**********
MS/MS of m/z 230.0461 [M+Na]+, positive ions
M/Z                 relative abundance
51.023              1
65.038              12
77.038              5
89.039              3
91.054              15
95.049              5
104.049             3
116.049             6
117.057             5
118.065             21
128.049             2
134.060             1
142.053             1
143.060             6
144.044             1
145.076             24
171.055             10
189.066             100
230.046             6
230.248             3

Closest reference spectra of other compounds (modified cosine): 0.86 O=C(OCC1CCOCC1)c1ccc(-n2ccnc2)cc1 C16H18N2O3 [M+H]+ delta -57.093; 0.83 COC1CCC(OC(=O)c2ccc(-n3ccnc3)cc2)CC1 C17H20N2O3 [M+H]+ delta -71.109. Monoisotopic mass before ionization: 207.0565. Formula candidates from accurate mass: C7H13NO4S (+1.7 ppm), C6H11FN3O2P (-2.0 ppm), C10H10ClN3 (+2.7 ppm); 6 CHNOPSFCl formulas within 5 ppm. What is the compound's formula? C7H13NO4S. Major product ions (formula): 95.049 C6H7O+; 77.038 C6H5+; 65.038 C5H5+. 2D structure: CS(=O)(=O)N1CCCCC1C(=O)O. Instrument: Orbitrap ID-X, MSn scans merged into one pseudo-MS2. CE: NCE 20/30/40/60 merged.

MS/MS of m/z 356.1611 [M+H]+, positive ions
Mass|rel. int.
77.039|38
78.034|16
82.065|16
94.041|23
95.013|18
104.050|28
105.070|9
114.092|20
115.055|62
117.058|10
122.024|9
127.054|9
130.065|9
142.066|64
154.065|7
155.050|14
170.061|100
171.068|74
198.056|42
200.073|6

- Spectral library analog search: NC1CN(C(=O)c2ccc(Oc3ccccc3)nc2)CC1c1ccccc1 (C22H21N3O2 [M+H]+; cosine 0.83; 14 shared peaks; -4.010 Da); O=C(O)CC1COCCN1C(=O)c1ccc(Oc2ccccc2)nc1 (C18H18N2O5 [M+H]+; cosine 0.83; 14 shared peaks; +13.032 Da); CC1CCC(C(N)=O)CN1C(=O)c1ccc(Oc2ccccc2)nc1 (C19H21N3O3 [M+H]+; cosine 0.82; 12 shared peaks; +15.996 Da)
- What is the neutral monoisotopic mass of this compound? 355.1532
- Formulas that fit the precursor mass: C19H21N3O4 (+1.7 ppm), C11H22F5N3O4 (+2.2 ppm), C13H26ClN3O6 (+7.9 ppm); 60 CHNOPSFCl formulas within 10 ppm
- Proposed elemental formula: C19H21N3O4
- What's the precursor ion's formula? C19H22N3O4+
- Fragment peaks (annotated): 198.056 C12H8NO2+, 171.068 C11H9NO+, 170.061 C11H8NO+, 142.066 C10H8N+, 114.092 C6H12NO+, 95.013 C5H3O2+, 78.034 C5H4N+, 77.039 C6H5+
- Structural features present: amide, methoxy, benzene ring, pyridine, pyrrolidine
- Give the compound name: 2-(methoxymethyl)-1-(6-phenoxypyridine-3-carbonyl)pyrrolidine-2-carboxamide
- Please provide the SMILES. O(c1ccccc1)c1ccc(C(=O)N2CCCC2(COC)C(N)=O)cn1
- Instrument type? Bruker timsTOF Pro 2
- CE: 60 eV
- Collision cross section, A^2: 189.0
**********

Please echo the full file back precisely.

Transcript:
MS/MS of m/z 230.0461 [M+Na]+, positive ions
M/Z                 relative abundance
51.023              1
65.038              12
77.038              5
89.039              3
91.054              15
95.049              5
104.049             3
116.049             6
117.057             5
118.065             21
128.049             2
134.060             1
142.053             1
143.060             6
144.044             1
145.076             24
171.055             10
189.066             100
230.046             6
230.248             3

Closest reference spectra of other compounds (modified cosine): 0.86 O=C(OCC1CCOCC1)c1ccc(-n2ccnc2)cc1 C16H18N2O3 [M+H]+ delta -57.093; 0.83 COC1CCC(OC(=O)c2ccc(-n3ccnc3)cc2)CC1 C17H20N2O3 [M+H]+ delta -71.109. Monoisotopic mass before ionization: 207.0565. Formula candidates from accurate mass: C7H13NO4S (+1.7 ppm), C6H11FN3O2P (-2.0 ppm), C10H10ClN3 (+2.7 ppm); 6 CHNOPSFCl formulas within 5 ppm. What is the compound's formula? C7H13NO4S. Major product ions (formula): 95.049 C6H7O+; 77.038 C6H5+; 65.038 C5H5+. 2D structure: CS(=O)(=O)N1CCCCC1C(=O)O. Instrument: Orbitrap ID-X, MSn scans merged into one pseudo-MS2. CE: NCE 20/30/40/60 merged.

MS/MS of m/z 356.1611 [M+H]+, positive ions
Mass|rel. int.
77.039|38
78.034|16
82.065|16
94.041|23
95.013|18
104.050|28
105.070|9
114.092|20
115.055|62
117.058|10
122.024|9
127.054|9
130.065|9
142.066|64
154.065|7
155.050|14
170.061|100
171.068|74
198.056|42
200.073|6

- Spectral library analog search: NC1CN(C(=O)c2ccc(Oc3ccccc3)nc2)CC1c1ccccc1 (C22H21N3O2 [M+H]+; cosine 0.83; 14 shared peaks; -4.010 Da); O=C(O)CC1COCCN1C(=O)c1ccc(Oc2ccccc2)nc1 (C18H18N2O5 [M+H]+; cosine 0.83; 14 shared peaks; +13.032 Da); CC1CCC(C(N)=O)CN1C(=O)c1ccc(Oc2ccccc2)nc1 (C19H21N3O3 [M+H]+; cosine 0.82; 12 shared peaks; +15.996 Da)
- What is the neutral monoisotopic mass of this compound? 355.1532
- Formulas that fit the precursor mass: C19H21N3O4 (+1.7 ppm), C11H22F5N3O4 (+2.2 ppm), C13H26ClN3O6 (+7.9 ppm); 60 CHNOPSFCl formulas within 10 ppm
- Proposed elemental formula: C19H21N3O4
- What's the precursor ion's formula? C19H22N3O4+
- Fragment peaks (annotated): 198.056 C12H8NO2+, 171.068 C11H9NO+, 170.061 C11H8NO+, 142.066 C10H8N+, 114.092 C6H12NO+, 95.013 C5H3O2+, 78.034 C5H4N+, 77.039 C6H5+
- Structural features present: amide, methoxy, benzene ring, pyridine, pyrrolidine
- Give the compound name: 2-(methoxymethyl)-1-(6-phenoxypyridine-3-carbonyl)pyrrolidine-2-carboxamide
- Please provide the SMILES. O(c1ccccc1)c1ccc(C(=O)N2CCCC2(COC)C(N)=O)cn1
- Instrument type? Bruker timsTOF Pro 2
- CE: 60 eV
- Collision cross section, A^2: 189.0